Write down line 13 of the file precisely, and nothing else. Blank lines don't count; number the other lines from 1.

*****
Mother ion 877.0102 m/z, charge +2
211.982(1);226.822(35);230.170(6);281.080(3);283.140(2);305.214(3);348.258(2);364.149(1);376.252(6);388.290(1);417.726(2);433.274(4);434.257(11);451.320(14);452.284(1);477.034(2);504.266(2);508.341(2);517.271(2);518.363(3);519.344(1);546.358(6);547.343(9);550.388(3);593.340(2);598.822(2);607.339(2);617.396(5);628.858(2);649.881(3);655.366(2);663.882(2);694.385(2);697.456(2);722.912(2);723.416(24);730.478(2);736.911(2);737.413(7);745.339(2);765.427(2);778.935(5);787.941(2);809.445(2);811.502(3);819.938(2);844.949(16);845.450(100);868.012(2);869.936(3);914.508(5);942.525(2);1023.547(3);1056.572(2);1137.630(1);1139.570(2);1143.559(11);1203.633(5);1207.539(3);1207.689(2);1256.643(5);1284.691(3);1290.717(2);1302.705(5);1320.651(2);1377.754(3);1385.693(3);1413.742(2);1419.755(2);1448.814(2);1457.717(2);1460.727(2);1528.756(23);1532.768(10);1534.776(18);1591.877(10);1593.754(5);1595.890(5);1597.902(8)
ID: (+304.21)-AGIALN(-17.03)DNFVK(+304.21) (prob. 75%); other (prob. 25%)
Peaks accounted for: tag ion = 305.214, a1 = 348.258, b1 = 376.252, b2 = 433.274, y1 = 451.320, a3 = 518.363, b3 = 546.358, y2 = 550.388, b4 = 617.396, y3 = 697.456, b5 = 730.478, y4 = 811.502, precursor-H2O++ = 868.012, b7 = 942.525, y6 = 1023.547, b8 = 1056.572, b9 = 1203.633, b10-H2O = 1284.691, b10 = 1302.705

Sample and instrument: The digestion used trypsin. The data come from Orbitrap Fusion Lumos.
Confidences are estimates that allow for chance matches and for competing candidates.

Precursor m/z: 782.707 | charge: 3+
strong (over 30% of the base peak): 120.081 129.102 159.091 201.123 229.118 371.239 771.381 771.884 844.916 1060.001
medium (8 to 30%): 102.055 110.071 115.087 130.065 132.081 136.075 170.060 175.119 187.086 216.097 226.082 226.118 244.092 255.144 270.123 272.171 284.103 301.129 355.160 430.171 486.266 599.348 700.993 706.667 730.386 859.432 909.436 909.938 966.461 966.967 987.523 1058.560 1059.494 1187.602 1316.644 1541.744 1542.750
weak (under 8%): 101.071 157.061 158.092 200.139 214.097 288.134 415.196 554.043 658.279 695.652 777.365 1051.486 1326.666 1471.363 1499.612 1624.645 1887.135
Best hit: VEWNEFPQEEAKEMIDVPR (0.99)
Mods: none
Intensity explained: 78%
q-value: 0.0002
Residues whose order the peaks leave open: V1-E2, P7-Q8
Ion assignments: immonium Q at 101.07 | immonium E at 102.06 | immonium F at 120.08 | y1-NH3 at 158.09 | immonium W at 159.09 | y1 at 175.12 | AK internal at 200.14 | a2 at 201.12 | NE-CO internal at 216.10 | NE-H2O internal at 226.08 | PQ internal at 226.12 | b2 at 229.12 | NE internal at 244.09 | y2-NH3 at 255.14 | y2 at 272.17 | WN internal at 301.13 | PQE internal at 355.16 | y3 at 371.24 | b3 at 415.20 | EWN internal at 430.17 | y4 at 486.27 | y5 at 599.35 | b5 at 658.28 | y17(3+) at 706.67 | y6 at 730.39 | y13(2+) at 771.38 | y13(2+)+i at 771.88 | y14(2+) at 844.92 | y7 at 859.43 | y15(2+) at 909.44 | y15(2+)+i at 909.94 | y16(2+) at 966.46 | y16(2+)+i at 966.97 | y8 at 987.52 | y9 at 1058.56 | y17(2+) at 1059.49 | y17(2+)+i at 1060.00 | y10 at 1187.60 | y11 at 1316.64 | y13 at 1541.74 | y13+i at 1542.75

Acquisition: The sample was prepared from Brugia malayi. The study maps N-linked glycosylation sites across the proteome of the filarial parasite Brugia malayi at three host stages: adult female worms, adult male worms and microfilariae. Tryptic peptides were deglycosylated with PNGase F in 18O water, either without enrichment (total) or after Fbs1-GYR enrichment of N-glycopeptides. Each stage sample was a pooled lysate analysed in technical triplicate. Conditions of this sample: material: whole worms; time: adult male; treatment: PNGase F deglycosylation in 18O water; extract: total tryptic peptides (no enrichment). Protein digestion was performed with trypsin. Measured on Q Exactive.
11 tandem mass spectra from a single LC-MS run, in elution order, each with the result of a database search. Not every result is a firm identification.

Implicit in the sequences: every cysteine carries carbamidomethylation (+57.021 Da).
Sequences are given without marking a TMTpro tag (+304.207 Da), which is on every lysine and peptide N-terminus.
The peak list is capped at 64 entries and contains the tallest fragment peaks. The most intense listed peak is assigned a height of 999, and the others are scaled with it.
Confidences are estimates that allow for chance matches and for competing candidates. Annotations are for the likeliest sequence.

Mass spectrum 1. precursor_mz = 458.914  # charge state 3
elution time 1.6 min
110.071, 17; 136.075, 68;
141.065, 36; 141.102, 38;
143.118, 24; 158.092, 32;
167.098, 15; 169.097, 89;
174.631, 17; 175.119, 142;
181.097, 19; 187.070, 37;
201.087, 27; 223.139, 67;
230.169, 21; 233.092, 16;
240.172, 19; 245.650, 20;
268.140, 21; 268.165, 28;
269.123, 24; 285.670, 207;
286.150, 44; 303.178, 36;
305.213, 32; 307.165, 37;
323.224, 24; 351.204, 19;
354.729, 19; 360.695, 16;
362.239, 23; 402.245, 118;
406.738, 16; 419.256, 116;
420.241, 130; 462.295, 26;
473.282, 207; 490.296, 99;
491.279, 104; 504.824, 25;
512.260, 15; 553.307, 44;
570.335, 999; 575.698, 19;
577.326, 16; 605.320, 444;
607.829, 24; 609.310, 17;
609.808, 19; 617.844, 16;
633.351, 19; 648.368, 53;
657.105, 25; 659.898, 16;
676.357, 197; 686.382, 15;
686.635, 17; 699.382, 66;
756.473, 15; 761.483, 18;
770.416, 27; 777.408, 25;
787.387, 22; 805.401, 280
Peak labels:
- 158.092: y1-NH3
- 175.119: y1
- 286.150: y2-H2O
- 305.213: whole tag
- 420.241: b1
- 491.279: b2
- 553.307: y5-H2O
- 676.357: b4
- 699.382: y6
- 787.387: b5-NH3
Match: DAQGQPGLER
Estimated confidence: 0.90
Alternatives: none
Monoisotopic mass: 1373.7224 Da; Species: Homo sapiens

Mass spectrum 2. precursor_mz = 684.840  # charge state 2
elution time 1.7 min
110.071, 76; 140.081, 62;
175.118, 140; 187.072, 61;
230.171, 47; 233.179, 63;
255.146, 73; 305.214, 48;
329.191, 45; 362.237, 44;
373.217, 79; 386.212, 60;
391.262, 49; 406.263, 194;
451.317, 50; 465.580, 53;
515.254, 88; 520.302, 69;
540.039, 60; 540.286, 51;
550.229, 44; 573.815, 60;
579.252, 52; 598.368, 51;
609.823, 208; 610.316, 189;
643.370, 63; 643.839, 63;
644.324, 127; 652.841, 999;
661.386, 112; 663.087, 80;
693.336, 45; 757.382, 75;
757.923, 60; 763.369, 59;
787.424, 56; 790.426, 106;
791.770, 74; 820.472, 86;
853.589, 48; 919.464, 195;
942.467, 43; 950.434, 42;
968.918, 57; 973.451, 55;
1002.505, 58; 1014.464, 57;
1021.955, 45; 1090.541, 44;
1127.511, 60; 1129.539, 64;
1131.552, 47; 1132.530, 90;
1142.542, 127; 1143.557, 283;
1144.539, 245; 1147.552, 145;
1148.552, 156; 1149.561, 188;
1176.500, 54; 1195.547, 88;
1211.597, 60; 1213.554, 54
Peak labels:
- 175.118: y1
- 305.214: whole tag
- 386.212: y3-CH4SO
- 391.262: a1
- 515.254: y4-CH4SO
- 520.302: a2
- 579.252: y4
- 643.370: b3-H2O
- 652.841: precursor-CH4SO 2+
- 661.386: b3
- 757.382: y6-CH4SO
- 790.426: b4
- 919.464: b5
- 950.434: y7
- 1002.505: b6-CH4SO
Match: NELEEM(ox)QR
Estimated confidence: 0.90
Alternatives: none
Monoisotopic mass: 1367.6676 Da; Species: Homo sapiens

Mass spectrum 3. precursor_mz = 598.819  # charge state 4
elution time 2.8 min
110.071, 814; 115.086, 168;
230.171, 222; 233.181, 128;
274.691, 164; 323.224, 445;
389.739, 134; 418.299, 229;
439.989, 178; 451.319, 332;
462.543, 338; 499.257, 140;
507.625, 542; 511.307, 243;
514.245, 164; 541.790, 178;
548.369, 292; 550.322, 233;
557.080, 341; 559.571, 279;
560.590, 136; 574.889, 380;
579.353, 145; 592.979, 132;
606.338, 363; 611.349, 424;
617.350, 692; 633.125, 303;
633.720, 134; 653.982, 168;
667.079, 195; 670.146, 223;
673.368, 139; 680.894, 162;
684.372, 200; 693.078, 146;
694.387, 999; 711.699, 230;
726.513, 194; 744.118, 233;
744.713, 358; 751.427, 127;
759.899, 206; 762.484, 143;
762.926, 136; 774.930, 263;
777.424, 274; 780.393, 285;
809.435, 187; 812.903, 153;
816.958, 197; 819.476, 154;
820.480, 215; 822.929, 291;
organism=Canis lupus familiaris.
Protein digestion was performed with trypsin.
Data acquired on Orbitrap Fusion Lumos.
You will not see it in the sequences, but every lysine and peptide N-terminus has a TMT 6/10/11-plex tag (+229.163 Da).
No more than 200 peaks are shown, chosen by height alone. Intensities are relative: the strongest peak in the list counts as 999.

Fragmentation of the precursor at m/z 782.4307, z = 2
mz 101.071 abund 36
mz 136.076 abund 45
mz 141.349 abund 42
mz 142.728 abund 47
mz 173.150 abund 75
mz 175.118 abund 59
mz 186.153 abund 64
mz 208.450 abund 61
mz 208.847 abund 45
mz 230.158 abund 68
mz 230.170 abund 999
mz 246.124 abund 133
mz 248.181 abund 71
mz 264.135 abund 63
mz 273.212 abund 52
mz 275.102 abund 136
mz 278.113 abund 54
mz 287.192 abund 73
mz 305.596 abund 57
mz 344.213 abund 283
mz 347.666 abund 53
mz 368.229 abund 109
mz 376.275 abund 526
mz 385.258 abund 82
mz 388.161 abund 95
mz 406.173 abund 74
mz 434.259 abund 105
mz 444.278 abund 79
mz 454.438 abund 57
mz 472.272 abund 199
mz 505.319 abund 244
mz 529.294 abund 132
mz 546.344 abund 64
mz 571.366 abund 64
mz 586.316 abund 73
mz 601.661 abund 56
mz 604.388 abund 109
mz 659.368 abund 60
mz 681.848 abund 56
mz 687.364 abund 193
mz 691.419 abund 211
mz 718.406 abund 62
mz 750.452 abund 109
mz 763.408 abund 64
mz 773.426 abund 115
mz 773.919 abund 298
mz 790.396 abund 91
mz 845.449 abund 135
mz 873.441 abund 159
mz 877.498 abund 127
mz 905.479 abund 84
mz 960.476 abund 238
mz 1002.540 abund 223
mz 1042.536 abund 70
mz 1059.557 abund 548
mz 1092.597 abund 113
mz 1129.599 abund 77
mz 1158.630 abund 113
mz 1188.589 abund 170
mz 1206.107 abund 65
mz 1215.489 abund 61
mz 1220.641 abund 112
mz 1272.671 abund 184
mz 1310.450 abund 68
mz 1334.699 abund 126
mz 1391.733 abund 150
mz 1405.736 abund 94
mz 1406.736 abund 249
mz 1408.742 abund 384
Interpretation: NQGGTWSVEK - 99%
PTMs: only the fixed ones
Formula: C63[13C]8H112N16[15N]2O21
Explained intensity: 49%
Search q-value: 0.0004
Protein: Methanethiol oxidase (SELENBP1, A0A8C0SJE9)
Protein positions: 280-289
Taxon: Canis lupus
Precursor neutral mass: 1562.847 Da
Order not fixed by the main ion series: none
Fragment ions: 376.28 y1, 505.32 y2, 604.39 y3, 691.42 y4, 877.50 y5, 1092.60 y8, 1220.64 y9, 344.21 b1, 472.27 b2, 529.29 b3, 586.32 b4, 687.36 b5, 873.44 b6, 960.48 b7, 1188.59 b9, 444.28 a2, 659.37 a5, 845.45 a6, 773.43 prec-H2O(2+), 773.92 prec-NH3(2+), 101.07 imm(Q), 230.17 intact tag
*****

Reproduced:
Intensity explained: 78%